HSR would have made World Series even sweeter

World Series 2016 aftermath: Cub fans crying in the streets of Chicago, rejoicing around the country, and Indian fans themselves not feeling cursed but just glad to be a part of a World Series for the ages. ESPN declared Game 7 as the greatest game of all time.

I had the pleasure of being in Chicago, as a Cleveland fan, during Games 3 and 4. I was in Chicago anyway for work and a concert that weekend. I love Chicago and make the trip frequently, as do many others in Ohio. Chicago is the Paris of the Plains, and for those of us within a 5-hour drive shed (OH, MI, IN, IL, WI) of the Windy City, it is the best weekend getaway around.

However getting there can be unpleasant. You have to drive through flat, ugly Indiana.

Considering the role that Chicago plays as the Midwest’s hub city, it stands to reason that if the Midwest had a functional transportation network, Chicago would also be the hub of that. Right now advocacy on regional rail development is stymied by entrenched political interests that don’t want that. Case in point: Ohio and Wisconsin giving back $1.2 billion of high-speed rail funding.

Michigan however has not been shy about its intent to benefit from its proximity to Chicago and other states that don’t want to similarly profit. So for that reason, the idea of a Midwest hub-and-spoke rail network is primarily being advanced by Michigan at this point. So much so that they’ve even put together this awesome video of a White Sox fan hopping on a train to Detroit for a White Sox – Tigers game.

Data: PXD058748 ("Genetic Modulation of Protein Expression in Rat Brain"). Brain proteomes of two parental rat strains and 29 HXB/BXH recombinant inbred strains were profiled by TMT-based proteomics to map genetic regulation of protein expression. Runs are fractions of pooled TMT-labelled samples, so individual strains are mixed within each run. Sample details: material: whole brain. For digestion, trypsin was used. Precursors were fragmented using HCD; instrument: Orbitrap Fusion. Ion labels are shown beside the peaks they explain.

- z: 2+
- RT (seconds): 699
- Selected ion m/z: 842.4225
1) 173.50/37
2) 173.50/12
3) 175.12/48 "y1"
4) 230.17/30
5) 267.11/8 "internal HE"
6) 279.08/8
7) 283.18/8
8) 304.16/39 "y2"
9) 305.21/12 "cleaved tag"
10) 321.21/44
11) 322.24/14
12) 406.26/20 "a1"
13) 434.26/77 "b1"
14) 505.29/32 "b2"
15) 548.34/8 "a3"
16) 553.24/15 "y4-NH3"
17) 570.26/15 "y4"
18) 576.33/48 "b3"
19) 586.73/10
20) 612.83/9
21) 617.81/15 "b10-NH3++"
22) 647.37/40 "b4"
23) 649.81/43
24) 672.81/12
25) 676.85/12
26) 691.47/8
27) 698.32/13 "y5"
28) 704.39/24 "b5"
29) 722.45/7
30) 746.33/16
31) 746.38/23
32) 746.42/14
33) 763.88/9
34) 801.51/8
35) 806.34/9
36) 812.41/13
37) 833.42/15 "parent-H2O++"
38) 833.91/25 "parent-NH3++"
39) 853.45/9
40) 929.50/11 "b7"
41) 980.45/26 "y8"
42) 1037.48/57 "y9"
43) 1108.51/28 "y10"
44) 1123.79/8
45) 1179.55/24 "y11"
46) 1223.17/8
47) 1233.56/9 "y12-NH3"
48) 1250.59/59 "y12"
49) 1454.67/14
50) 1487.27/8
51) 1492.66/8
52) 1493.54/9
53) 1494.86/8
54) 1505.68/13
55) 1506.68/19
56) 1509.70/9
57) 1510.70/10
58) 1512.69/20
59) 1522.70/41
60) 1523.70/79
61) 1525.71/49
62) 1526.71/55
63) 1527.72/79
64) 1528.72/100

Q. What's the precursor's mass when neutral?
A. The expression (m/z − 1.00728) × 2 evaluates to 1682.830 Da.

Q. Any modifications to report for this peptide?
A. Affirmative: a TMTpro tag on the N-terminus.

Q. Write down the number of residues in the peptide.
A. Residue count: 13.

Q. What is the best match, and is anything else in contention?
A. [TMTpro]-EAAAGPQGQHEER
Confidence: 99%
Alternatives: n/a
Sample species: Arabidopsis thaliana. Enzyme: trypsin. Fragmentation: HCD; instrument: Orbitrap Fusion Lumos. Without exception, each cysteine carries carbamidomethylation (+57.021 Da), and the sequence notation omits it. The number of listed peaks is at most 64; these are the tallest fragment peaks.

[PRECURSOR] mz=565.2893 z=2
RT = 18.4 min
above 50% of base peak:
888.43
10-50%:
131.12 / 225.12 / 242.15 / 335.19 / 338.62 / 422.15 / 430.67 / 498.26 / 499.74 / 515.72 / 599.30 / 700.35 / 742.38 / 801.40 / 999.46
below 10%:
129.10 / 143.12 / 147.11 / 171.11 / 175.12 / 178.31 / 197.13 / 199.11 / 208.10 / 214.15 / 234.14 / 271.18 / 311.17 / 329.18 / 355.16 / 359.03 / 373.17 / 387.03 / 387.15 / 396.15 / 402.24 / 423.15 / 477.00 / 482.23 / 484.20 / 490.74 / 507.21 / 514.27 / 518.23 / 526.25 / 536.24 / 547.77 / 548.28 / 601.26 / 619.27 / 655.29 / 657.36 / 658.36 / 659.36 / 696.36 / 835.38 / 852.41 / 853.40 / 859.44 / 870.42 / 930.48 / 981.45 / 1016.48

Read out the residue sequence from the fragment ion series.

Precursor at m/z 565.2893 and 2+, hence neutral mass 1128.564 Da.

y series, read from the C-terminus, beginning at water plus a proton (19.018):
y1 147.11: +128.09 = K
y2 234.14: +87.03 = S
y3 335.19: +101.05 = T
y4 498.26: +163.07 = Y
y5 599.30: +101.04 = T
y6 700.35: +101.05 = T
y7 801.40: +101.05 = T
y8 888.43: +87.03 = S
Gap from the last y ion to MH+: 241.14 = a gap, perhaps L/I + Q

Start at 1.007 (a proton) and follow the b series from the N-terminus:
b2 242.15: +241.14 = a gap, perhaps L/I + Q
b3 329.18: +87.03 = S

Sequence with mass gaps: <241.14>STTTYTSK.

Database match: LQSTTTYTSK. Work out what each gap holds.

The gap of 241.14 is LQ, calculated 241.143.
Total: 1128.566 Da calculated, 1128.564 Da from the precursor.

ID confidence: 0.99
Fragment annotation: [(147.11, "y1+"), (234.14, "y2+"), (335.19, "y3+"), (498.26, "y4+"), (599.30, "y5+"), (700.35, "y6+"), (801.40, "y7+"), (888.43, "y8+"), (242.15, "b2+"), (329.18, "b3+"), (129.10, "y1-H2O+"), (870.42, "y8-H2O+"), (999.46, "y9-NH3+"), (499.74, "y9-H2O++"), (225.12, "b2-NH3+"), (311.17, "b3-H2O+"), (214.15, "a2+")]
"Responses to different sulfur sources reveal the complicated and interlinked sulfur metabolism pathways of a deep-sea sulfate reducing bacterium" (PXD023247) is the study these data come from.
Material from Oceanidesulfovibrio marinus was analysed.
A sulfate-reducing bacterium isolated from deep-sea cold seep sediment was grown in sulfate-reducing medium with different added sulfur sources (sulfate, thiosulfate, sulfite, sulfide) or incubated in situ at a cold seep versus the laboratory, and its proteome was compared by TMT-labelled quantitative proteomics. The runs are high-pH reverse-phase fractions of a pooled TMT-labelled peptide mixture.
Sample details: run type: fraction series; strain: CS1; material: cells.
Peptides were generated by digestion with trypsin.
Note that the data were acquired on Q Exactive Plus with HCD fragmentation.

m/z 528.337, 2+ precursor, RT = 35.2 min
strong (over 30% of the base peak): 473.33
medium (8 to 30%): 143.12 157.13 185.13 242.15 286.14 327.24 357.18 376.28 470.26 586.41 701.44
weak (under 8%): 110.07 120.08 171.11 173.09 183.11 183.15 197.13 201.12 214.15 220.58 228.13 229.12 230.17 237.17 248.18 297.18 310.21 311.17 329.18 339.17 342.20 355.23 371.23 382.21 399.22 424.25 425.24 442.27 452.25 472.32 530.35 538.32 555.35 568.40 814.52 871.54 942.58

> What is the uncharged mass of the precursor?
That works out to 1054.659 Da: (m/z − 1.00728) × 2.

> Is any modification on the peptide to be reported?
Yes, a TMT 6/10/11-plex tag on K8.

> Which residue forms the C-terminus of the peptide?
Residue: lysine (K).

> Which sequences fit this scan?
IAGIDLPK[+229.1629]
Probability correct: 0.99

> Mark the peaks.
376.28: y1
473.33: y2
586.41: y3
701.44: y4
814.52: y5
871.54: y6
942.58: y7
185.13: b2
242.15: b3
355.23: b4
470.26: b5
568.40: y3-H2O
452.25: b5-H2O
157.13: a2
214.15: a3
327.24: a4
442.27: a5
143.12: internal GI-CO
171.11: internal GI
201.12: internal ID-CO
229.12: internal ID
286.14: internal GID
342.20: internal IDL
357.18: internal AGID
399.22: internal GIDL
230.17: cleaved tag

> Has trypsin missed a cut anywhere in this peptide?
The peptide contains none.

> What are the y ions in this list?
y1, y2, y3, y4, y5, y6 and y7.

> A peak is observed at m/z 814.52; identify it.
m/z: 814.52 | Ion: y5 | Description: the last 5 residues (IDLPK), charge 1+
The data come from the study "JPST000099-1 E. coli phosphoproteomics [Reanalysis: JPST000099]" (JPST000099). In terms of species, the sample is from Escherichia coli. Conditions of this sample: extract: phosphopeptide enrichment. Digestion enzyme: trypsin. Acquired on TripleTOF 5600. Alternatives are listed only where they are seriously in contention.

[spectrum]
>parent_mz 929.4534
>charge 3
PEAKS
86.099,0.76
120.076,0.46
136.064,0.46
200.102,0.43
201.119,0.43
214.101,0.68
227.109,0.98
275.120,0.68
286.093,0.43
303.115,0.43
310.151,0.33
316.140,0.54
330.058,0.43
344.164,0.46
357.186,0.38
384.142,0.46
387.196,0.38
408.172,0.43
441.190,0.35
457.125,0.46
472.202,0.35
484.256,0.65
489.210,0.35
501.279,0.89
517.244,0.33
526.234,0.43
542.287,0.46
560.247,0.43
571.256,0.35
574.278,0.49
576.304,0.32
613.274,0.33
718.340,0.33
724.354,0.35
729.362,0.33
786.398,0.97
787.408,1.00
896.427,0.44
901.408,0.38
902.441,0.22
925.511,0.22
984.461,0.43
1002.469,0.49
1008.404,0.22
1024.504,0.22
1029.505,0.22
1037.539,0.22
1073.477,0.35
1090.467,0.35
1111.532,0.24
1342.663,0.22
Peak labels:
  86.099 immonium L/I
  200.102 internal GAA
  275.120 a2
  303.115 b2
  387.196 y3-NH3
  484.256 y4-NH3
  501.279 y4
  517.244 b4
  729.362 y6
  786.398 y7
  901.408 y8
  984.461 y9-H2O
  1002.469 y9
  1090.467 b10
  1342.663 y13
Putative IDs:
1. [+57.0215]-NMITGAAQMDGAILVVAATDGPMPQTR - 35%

There is no reason that this video couldn’t be real life in the future, and not just limited to White Sox and Tigers fans, but also Cubs and Indians fans. This World Series benefited from the proximity of both cities, as well as the similarities of both long-suffering fan bases.

However it could also apply to anyone aspiring to a weekend getaway, for fun or family or business. As the Midwest grows closer together, we should all benefit from our proximity relative to the rest of the country. Embarking on a regional plan for transit is one of the top means the Midwest has at its disposal for remaining competitive, and even edging out the rest of the country in the future. The question is if our politics will allow it.


Acceptance is good for business

Indiana’s loss is Ohio’s gain. While the recent trend has been sort of contrary to that, with fast-growing Indy frequently siphoning jobs off of its older, more developed neighbor – that state’s conservative politics, with its attractive low-tax environment and “pro-business” rhetoric, may become its own downfall. We all know what happened with the gay community in Indiana, which is a shame. The fallout did two things: Ended Mike Pence’s 2016 aspirations, and cost Indy a lot of business.

The incident led Indy-born Angie’s List canceling a planned 1,000-job expansion of its HQ. Not only does Angie’s List not support state-level discrimination, but it views the fallout as a threat to its own ability to recruit and retain top-level talent, and wants no part in even supporting Pence’s regime. The truth about Indiana though is that the Pence regime is a middle-right coalition in a further right-wing state, in which the discrimination law was passed overwhelmingly, and enjoys a broad support base across the state. It’s no fluke, that really is Indiana being Indiana – kind of like a little spite house wedged between big blue blue states like Illinois and Ohio.